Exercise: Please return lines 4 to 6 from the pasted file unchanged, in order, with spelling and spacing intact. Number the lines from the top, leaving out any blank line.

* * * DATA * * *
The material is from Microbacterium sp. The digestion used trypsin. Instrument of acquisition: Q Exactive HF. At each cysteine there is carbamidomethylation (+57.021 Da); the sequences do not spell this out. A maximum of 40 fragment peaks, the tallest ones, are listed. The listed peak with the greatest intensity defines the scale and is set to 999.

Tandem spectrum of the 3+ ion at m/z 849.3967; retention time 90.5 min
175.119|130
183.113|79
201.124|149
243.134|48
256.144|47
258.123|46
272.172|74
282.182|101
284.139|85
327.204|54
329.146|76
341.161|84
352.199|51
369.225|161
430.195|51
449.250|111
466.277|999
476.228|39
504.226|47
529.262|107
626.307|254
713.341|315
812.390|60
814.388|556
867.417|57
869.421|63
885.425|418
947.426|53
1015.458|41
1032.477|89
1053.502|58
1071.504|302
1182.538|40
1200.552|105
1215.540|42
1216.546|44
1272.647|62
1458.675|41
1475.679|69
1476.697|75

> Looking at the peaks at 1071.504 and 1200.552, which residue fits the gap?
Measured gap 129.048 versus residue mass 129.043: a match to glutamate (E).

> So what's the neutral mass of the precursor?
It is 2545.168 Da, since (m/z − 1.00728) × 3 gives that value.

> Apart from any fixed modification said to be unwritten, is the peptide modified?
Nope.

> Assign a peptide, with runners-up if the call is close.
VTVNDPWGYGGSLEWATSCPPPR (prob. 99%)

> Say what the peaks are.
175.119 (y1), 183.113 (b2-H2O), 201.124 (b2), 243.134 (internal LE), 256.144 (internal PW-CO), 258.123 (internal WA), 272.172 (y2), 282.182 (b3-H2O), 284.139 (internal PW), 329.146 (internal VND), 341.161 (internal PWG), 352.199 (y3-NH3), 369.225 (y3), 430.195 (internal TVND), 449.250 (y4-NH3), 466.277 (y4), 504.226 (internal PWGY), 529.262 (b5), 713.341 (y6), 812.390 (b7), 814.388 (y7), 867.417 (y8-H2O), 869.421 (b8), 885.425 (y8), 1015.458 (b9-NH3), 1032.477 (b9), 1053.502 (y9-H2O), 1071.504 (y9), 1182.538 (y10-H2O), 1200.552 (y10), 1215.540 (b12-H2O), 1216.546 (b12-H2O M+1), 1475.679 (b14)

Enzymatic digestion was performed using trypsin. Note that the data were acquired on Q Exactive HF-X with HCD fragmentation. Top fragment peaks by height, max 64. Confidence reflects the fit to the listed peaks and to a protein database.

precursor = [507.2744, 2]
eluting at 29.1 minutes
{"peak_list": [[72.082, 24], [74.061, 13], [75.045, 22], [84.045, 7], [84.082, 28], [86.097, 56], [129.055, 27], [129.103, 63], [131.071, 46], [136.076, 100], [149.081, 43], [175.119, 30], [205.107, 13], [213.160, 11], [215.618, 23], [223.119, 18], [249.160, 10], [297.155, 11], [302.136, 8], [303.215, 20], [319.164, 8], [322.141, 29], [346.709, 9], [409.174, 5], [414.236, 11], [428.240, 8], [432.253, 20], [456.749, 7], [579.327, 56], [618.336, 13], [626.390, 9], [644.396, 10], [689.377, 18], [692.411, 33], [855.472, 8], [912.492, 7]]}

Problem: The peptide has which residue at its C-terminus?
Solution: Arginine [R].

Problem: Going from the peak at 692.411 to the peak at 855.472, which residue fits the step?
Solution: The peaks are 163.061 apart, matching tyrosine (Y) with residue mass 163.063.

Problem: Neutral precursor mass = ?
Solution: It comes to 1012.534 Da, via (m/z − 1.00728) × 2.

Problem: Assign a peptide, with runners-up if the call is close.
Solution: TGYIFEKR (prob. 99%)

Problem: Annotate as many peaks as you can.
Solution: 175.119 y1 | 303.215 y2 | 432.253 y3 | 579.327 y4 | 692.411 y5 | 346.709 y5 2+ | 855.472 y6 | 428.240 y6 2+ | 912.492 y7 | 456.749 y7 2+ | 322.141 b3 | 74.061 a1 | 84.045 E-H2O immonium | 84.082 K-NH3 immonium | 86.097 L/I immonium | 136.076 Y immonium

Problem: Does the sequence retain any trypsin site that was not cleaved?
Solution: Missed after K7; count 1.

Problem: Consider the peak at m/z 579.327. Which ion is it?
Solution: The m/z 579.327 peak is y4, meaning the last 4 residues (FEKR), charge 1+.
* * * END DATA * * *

183.113|79
201.124|149
243.134|48